Cottage #0011 would be easily missed by passersby were it not for the small sign on the right side of the road. From a grove of tall cedars, a ray of light peeks through the foliage onto a roughly hewn driveway that meanders past old-growth trees and through ground tufted with wild flowers.
At the end of the pine-scented footpath, by a small clearing overgrown with grass native to Fergus, Ontario, a plank of wood announces, "Vespers," and you know you are in the right place. It is Cottage #0011, with its clapboard siding and windows painted white.
Father Gerald Mulhall, tall, wiry and 75, opens the screen door, arms ready to welcome friends and visitors from Catholic Missions In Canada.
Fr. Mulhall was in his 40s when he first found this place, an acre of cedared land overlooking the Grand River, a few hundred metres from the famed Elora gorge. At the time, he and three of his fellow priests were looking for a place to go home to after their parents died.
"I gave the real estate agent $50 as a down payment. I asked him to keep the property on hold while I told my friends about it."
He and his friends, Father Philip Sherratt, Father Steve I. Stinson, and Monsignor John Newstead (who died four years ago), pooled their life savings of $4,500 towards the purchase of the land.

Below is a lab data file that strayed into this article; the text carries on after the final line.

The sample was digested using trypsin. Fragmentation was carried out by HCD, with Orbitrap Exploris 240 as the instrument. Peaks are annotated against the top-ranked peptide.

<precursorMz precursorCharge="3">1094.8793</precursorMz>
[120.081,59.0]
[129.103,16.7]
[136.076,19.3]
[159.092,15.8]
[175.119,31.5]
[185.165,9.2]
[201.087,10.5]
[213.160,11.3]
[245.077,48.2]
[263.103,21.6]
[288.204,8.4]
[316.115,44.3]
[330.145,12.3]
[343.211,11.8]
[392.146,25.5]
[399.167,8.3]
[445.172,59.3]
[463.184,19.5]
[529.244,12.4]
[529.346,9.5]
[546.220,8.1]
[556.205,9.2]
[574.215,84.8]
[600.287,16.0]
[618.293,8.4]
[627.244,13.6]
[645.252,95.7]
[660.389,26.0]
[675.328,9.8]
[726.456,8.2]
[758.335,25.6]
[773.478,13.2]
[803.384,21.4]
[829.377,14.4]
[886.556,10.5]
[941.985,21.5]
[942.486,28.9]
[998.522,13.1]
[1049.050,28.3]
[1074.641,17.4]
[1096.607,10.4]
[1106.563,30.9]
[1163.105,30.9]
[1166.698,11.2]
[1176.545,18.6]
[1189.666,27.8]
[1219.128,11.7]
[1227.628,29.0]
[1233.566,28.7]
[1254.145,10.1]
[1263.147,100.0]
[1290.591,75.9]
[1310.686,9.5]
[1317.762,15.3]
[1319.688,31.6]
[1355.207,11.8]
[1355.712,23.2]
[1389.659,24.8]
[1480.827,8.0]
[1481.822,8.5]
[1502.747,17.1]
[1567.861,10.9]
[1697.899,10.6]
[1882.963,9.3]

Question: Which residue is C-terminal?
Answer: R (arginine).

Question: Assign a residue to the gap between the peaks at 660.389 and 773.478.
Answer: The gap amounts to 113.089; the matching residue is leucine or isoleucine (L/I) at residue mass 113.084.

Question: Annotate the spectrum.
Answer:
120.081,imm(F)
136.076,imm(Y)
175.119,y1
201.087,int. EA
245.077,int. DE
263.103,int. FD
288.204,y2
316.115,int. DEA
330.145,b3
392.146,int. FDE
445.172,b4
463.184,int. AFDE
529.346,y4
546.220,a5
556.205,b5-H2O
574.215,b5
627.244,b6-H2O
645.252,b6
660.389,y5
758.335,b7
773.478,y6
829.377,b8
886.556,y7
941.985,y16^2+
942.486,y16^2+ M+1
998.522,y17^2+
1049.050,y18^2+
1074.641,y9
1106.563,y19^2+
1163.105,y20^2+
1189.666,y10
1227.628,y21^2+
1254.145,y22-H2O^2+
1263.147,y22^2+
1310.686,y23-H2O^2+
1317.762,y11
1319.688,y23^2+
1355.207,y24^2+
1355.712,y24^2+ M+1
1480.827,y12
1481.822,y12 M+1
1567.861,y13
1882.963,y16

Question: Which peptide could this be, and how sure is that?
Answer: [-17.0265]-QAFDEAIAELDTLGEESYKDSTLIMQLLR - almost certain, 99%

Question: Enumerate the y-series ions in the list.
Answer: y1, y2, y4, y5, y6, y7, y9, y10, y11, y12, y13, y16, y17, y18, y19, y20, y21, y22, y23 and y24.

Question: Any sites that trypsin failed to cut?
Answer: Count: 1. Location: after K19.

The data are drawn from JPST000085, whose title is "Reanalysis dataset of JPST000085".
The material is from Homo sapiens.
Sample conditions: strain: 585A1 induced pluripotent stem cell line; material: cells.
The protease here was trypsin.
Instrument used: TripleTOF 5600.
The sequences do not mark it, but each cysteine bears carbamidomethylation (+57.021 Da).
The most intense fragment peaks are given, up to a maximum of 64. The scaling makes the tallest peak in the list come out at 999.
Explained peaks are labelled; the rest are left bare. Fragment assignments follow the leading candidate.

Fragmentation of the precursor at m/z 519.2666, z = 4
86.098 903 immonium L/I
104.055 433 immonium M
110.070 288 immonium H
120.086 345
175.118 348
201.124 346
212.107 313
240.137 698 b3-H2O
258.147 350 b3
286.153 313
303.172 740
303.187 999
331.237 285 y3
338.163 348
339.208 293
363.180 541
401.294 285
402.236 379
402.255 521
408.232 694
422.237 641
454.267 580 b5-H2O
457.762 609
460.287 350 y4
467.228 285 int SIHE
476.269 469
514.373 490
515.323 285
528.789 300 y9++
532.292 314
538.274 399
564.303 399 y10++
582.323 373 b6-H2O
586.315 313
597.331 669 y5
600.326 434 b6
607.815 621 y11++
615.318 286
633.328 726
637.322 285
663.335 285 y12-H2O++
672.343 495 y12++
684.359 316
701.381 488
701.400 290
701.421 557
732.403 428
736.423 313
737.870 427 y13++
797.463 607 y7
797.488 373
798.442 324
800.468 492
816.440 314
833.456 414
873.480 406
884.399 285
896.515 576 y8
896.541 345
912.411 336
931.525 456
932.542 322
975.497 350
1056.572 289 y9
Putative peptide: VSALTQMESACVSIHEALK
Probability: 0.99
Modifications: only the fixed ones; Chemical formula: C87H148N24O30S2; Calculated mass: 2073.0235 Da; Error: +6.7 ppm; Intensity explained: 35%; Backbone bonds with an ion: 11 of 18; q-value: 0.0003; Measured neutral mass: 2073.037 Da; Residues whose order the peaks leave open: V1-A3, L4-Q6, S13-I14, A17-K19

Soon, the four priests began spending their days-off building the small cottage. Fr. Stinson's brother Peter laid the foundation. "We made sure that we would cut only a few trees and keep the place as we'd found it," says Fr. Stinson.
Msgr. Newstead, who "didn't know a claw from a hammer," rolled up his sleeves just the same, and worked with them.
The three priests, who are still living, and who have recently gifted their cottage to Catholic Missions In Canada, were handier with their tools. Fr. Mulhall and Fr. Stinson have never stopped ribbing Fr. Sherratt for keeping his toolshed long after they had built their home.
The four priests bought the land in 1969; its location fitted their need for a place that would be accessible from their parishes in Guelph, Brantford and Hamilton, Ontario.
Over the years, they added improvements to the property. First, the shell of the cottage and the plumbing, then the roof, the walls and the windows, and finally, the finishing touchesold furniture and fixtures, among them old tables and chairs, even a spindly wooden wheel from a hay cart.